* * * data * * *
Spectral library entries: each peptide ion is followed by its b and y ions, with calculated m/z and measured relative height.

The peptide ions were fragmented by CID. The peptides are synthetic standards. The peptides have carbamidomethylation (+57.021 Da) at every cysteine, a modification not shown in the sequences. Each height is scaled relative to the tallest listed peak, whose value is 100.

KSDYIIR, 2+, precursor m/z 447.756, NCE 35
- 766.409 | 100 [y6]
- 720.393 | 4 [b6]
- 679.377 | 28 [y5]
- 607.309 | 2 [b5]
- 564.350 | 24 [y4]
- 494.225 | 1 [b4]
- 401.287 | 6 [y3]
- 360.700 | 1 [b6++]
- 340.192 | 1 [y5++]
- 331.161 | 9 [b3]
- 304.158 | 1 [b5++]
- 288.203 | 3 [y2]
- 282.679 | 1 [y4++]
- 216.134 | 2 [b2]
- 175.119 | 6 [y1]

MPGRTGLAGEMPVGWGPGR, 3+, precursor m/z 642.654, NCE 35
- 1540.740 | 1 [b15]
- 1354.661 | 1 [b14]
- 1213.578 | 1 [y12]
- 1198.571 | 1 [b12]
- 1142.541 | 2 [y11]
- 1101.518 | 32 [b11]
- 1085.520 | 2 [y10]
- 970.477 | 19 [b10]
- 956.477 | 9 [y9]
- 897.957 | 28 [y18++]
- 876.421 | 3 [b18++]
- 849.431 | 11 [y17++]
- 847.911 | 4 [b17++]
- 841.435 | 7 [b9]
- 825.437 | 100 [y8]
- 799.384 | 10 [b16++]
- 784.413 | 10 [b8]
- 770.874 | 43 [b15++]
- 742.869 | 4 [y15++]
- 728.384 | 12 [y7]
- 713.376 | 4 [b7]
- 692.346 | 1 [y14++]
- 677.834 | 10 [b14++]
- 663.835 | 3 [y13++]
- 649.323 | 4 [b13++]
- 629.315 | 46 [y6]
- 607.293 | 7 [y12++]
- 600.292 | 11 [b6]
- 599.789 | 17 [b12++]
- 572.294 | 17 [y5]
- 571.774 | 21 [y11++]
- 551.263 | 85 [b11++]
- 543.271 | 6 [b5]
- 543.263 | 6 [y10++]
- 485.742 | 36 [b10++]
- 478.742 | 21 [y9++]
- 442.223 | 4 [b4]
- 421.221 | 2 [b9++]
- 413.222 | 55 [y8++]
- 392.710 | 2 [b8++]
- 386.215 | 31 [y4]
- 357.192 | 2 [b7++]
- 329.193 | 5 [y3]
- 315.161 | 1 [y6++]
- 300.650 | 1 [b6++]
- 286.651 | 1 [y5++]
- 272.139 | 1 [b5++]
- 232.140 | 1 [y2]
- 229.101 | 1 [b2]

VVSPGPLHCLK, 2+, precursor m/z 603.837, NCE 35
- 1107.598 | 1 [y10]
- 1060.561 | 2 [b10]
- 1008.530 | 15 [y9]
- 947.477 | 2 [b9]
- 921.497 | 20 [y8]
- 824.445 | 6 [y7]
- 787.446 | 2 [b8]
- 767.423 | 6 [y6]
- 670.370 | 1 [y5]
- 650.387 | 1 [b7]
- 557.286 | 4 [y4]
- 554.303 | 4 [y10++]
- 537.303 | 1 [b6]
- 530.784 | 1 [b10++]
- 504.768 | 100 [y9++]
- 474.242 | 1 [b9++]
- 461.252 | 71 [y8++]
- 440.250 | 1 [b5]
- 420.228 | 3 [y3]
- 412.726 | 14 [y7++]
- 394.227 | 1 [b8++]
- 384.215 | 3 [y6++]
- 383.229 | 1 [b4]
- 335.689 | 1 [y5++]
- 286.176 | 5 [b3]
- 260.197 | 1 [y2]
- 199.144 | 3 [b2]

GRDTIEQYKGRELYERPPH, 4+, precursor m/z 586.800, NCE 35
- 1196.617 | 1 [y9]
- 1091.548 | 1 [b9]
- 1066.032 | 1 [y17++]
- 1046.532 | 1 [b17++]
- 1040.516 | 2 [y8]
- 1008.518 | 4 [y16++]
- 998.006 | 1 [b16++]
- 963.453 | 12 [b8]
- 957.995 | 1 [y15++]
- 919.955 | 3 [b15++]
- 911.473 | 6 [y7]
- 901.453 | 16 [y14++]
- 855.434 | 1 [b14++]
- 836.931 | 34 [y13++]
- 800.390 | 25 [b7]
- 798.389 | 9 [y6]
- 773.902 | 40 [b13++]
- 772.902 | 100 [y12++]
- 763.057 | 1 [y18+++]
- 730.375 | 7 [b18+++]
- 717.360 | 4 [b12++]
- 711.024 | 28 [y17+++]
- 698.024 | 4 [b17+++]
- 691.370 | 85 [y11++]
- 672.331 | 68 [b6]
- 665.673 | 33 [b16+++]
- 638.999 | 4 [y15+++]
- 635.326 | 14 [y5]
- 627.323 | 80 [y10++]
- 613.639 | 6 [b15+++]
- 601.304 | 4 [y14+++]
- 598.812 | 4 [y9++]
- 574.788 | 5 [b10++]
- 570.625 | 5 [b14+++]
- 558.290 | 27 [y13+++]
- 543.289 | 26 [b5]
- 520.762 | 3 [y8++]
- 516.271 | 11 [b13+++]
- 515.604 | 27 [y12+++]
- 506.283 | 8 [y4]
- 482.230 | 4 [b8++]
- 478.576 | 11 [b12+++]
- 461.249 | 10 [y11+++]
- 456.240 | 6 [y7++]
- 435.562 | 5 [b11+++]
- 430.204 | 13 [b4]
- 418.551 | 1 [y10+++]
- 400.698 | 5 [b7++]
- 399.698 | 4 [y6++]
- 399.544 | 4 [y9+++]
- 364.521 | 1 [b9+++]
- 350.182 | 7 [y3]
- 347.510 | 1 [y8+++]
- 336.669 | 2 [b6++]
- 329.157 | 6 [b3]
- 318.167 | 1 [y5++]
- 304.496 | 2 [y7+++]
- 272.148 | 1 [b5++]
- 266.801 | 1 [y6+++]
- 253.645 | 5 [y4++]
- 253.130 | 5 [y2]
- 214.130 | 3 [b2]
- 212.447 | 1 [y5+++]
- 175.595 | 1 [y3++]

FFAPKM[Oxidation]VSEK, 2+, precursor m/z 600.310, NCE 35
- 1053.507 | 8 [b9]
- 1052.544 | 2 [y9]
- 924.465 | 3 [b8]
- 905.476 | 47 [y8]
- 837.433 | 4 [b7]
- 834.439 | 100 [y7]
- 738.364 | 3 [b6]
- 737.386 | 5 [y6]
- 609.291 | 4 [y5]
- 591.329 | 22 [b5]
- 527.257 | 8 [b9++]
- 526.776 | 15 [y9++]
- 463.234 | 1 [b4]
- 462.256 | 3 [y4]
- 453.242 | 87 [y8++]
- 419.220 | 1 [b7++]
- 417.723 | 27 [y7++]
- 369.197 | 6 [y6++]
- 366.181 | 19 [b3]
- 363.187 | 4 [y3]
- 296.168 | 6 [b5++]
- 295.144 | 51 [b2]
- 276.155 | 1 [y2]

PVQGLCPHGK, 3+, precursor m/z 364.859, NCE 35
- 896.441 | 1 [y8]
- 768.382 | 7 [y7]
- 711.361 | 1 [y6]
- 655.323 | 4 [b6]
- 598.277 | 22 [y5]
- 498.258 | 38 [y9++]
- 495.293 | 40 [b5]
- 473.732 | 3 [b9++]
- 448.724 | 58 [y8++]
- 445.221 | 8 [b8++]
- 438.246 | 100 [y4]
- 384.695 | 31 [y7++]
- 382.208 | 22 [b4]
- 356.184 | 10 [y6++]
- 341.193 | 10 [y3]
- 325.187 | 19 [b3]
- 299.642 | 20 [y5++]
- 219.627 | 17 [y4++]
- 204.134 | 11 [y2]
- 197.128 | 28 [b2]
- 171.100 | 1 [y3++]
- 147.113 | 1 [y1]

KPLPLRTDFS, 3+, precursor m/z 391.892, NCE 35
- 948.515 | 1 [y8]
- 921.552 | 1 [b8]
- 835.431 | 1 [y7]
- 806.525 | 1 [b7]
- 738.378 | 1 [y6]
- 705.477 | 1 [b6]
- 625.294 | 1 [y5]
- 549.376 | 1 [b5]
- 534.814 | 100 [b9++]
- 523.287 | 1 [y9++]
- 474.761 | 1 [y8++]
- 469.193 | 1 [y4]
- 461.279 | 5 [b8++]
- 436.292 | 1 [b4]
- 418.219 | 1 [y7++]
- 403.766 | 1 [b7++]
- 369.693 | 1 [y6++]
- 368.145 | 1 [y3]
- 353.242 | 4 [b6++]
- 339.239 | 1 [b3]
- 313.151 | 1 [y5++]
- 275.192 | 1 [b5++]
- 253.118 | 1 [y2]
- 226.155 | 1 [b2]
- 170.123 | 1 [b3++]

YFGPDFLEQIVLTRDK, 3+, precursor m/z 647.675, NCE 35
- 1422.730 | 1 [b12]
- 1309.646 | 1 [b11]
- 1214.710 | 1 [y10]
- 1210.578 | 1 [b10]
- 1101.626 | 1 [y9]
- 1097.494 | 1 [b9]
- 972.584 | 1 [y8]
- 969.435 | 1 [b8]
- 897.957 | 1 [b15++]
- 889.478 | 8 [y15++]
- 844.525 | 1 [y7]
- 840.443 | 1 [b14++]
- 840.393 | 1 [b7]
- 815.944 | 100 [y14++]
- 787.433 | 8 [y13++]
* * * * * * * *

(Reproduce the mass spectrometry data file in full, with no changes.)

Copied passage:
Spectral library entries: each peptide ion is followed by its b and y ions, with calculated m/z and measured relative height.

The peptide ions were fragmented by CID. The peptides are synthetic standards. The peptides have carbamidomethylation (+57.021 Da) at every cysteine, a modification not shown in the sequences. Each height is scaled relative to the tallest listed peak, whose value is 100.

KSDYIIR, 2+, precursor m/z 447.756, NCE 35
- 766.409 | 100 [y6]
- 720.393 | 4 [b6]
- 679.377 | 28 [y5]
- 607.309 | 2 [b5]
- 564.350 | 24 [y4]
- 494.225 | 1 [b4]
- 401.287 | 6 [y3]
- 360.700 | 1 [b6++]
- 340.192 | 1 [y5++]
- 331.161 | 9 [b3]
- 304.158 | 1 [b5++]
- 288.203 | 3 [y2]
- 282.679 | 1 [y4++]
- 216.134 | 2 [b2]
- 175.119 | 6 [y1]

MPGRTGLAGEMPVGWGPGR, 3+, precursor m/z 642.654, NCE 35
- 1540.740 | 1 [b15]
- 1354.661 | 1 [b14]
- 1213.578 | 1 [y12]
- 1198.571 | 1 [b12]
- 1142.541 | 2 [y11]
- 1101.518 | 32 [b11]
- 1085.520 | 2 [y10]
- 970.477 | 19 [b10]
- 956.477 | 9 [y9]
- 897.957 | 28 [y18++]
- 876.421 | 3 [b18++]
- 849.431 | 11 [y17++]
- 847.911 | 4 [b17++]
- 841.435 | 7 [b9]
- 825.437 | 100 [y8]
- 799.384 | 10 [b16++]
- 784.413 | 10 [b8]
- 770.874 | 43 [b15++]
- 742.869 | 4 [y15++]
- 728.384 | 12 [y7]
- 713.376 | 4 [b7]
- 692.346 | 1 [y14++]
- 677.834 | 10 [b14++]
- 663.835 | 3 [y13++]
- 649.323 | 4 [b13++]
- 629.315 | 46 [y6]
- 607.293 | 7 [y12++]
- 600.292 | 11 [b6]
- 599.789 | 17 [b12++]
- 572.294 | 17 [y5]
- 571.774 | 21 [y11++]
- 551.263 | 85 [b11++]
- 543.271 | 6 [b5]
- 543.263 | 6 [y10++]
- 485.742 | 36 [b10++]
- 478.742 | 21 [y9++]
- 442.223 | 4 [b4]
- 421.221 | 2 [b9++]
- 413.222 | 55 [y8++]
- 392.710 | 2 [b8++]
- 386.215 | 31 [y4]
- 357.192 | 2 [b7++]
- 329.193 | 5 [y3]
- 315.161 | 1 [y6++]
- 300.650 | 1 [b6++]
- 286.651 | 1 [y5++]
- 272.139 | 1 [b5++]
- 232.140 | 1 [y2]
- 229.101 | 1 [b2]

VVSPGPLHCLK, 2+, precursor m/z 603.837, NCE 35
- 1107.598 | 1 [y10]
- 1060.561 | 2 [b10]
- 1008.530 | 15 [y9]
- 947.477 | 2 [b9]
- 921.497 | 20 [y8]
- 824.445 | 6 [y7]
- 787.446 | 2 [b8]
- 767.423 | 6 [y6]
- 670.370 | 1 [y5]
- 650.387 | 1 [b7]
- 557.286 | 4 [y4]
- 554.303 | 4 [y10++]
- 537.303 | 1 [b6]
- 530.784 | 1 [b10++]
- 504.768 | 100 [y9++]
- 474.242 | 1 [b9++]
- 461.252 | 71 [y8++]
- 440.250 | 1 [b5]
- 420.228 | 3 [y3]
- 412.726 | 14 [y7++]
- 394.227 | 1 [b8++]
- 384.215 | 3 [y6++]
- 383.229 | 1 [b4]
- 335.689 | 1 [y5++]
- 286.176 | 5 [b3]
- 260.197 | 1 [y2]
- 199.144 | 3 [b2]

GRDTIEQYKGRELYERPPH, 4+, precursor m/z 586.800, NCE 35
- 1196.617 | 1 [y9]
- 1091.548 | 1 [b9]
- 1066.032 | 1 [y17++]
- 1046.532 | 1 [b17++]
- 1040.516 | 2 [y8]
- 1008.518 | 4 [y16++]
- 998.006 | 1 [b16++]
- 963.453 | 12 [b8]
- 957.995 | 1 [y15++]
- 919.955 | 3 [b15++]
- 911.473 | 6 [y7]
- 901.453 | 16 [y14++]
- 855.434 | 1 [b14++]
- 836.931 | 34 [y13++]
- 800.390 | 25 [b7]
- 798.389 | 9 [y6]
- 773.902 | 40 [b13++]
- 772.902 | 100 [y12++]
- 763.057 | 1 [y18+++]
- 730.375 | 7 [b18+++]
- 717.360 | 4 [b12++]
- 711.024 | 28 [y17+++]
- 698.024 | 4 [b17+++]
- 691.370 | 85 [y11++]
- 672.331 | 68 [b6]
- 665.673 | 33 [b16+++]
- 638.999 | 4 [y15+++]
- 635.326 | 14 [y5]
- 627.323 | 80 [y10++]
- 613.639 | 6 [b15+++]
- 601.304 | 4 [y14+++]
- 598.812 | 4 [y9++]
- 574.788 | 5 [b10++]
- 570.625 | 5 [b14+++]
- 558.290 | 27 [y13+++]
- 543.289 | 26 [b5]
- 520.762 | 3 [y8++]
- 516.271 | 11 [b13+++]
- 515.604 | 27 [y12+++]
- 506.283 | 8 [y4]
- 482.230 | 4 [b8++]
- 478.576 | 11 [b12+++]
- 461.249 | 10 [y11+++]
- 456.240 | 6 [y7++]
- 435.562 | 5 [b11+++]
- 430.204 | 13 [b4]
- 418.551 | 1 [y10+++]
- 400.698 | 5 [b7++]
- 399.698 | 4 [y6++]
- 399.544 | 4 [y9+++]
- 364.521 | 1 [b9+++]
- 350.182 | 7 [y3]
- 347.510 | 1 [y8+++]
- 336.669 | 2 [b6++]
- 329.157 | 6 [b3]
- 318.167 | 1 [y5++]
- 304.496 | 2 [y7+++]
- 272.148 | 1 [b5++]
- 266.801 | 1 [y6+++]
- 253.645 | 5 [y4++]
- 253.130 | 5 [y2]
- 214.130 | 3 [b2]
- 212.447 | 1 [y5+++]
- 175.595 | 1 [y3++]

FFAPKM[Oxidation]VSEK, 2+, precursor m/z 600.310, NCE 35
- 1053.507 | 8 [b9]
- 1052.544 | 2 [y9]
- 924.465 | 3 [b8]
- 905.476 | 47 [y8]
- 837.433 | 4 [b7]
- 834.439 | 100 [y7]
- 738.364 | 3 [b6]
- 737.386 | 5 [y6]
- 609.291 | 4 [y5]
- 591.329 | 22 [b5]
- 527.257 | 8 [b9++]
- 526.776 | 15 [y9++]
- 463.234 | 1 [b4]
- 462.256 | 3 [y4]
- 453.242 | 87 [y8++]
- 419.220 | 1 [b7++]
- 417.723 | 27 [y7++]
- 369.197 | 6 [y6++]
- 366.181 | 19 [b3]
- 363.187 | 4 [y3]
- 296.168 | 6 [b5++]
- 295.144 | 51 [b2]
- 276.155 | 1 [y2]

PVQGLCPHGK, 3+, precursor m/z 364.859, NCE 35
- 896.441 | 1 [y8]
- 768.382 | 7 [y7]
- 711.361 | 1 [y6]
- 655.323 | 4 [b6]
- 598.277 | 22 [y5]
- 498.258 | 38 [y9++]
- 495.293 | 40 [b5]
- 473.732 | 3 [b9++]
- 448.724 | 58 [y8++]
- 445.221 | 8 [b8++]
- 438.246 | 100 [y4]
- 384.695 | 31 [y7++]
- 382.208 | 22 [b4]
- 356.184 | 10 [y6++]
- 341.193 | 10 [y3]
- 325.187 | 19 [b3]
- 299.642 | 20 [y5++]
- 219.627 | 17 [y4++]
- 204.134 | 11 [y2]
- 197.128 | 28 [b2]
- 171.100 | 1 [y3++]
- 147.113 | 1 [y1]

KPLPLRTDFS, 3+, precursor m/z 391.892, NCE 35
- 948.515 | 1 [y8]
- 921.552 | 1 [b8]
- 835.431 | 1 [y7]
- 806.525 | 1 [b7]
- 738.378 | 1 [y6]
- 705.477 | 1 [b6]
- 625.294 | 1 [y5]
- 549.376 | 1 [b5]
- 534.814 | 100 [b9++]
- 523.287 | 1 [y9++]
- 474.761 | 1 [y8++]
- 469.193 | 1 [y4]
- 461.279 | 5 [b8++]
- 436.292 | 1 [b4]
- 418.219 | 1 [y7++]
- 403.766 | 1 [b7++]
- 369.693 | 1 [y6++]
- 368.145 | 1 [y3]
- 353.242 | 4 [b6++]
- 339.239 | 1 [b3]
- 313.151 | 1 [y5++]
- 275.192 | 1 [b5++]
- 253.118 | 1 [y2]
- 226.155 | 1 [b2]
- 170.123 | 1 [b3++]

YFGPDFLEQIVLTRDK, 3+, precursor m/z 647.675, NCE 35
- 1422.730 | 1 [b12]
- 1309.646 | 1 [b11]
- 1214.710 | 1 [y10]
- 1210.578 | 1 [b10]
- 1101.626 | 1 [y9]
- 1097.494 | 1 [b9]
- 972.584 | 1 [y8]
- 969.435 | 1 [b8]
- 897.957 | 1 [b15++]
- 889.478 | 8 [y15++]
- 844.525 | 1 [y7]
- 840.443 | 1 [b14++]
- 840.393 | 1 [b7]
- 815.944 | 100 [y14++]
- 787.433 | 8 [y13++]